FIG. 1b schematically shows a cross-section of the FET device of FIG. 1a at an advanced manufacturing stage;
FIG. 1c schematically shows a cross-section of the complete FET device with a first metallization layer; FIG. 1d schematically shows a top view of the device of FIG. 1c, wherein drain, source, and gate contacts are illustrated;
FIG. 2a schematically shows a cross-section of an FET device in accordance with the present invention at a specific manufacturing stage,
FIG. 2b schematically shows a cross-section of the device of FIG. 2a at an advanced manufacturing stage;
FIG. 2c shows a cross-section of the FET device of FIG. 2b prior to forming a gate contact;
FIG. 2d schematically shows a cross-section of the final FET device illustrated in FIGS. 2a-2 c, wherein a gate contact and a metallization layer is formed; and
FIG. 2e schematically shows a top view of the FET device of FIG. 2d.
While the invention is susceptible to various modifications and alternative forms, specific embodiments thereof have been shown by way of example in the drawings and are herein described in detail. It should be understood, however, that the description herein of specific embodiments is not intended to limit the invention to the particular forms disclosed, but on the contrary, the intention is to cover all modifications, equivalents, and alternatives falling within the spirit and scope of the invention as defined by the appended claims.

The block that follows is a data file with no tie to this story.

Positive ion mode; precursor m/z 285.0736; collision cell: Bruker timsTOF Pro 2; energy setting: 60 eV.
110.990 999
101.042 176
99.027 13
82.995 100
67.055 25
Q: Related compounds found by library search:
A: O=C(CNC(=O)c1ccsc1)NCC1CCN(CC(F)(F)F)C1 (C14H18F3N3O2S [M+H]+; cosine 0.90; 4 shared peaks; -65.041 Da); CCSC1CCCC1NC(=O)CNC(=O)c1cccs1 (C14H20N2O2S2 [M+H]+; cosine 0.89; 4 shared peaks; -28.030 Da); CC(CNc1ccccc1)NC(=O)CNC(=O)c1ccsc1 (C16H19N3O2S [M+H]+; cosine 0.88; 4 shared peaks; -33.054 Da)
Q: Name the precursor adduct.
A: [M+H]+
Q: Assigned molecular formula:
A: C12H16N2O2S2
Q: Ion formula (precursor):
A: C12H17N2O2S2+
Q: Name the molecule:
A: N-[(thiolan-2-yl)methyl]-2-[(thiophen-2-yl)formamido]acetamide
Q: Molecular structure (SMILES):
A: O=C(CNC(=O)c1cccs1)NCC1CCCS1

Illustrative embodiments of the invention are described below. In the interest of clarity, not all features of an actual implementation are described in this specification. It will of course be appreciated that in the development of any such actual embodiment, numerous implementation-specific decisions must be made to achieve the developers' specific goals, such as compliance with system-related and business-related constraints, which will vary from one implementation to another. Moreover, it will be appreciated that such a development effort might be complex and time-consuming, but would nevertheless be a routine undertaking for those of ordinary skill in the art having the benefit of this disclosure.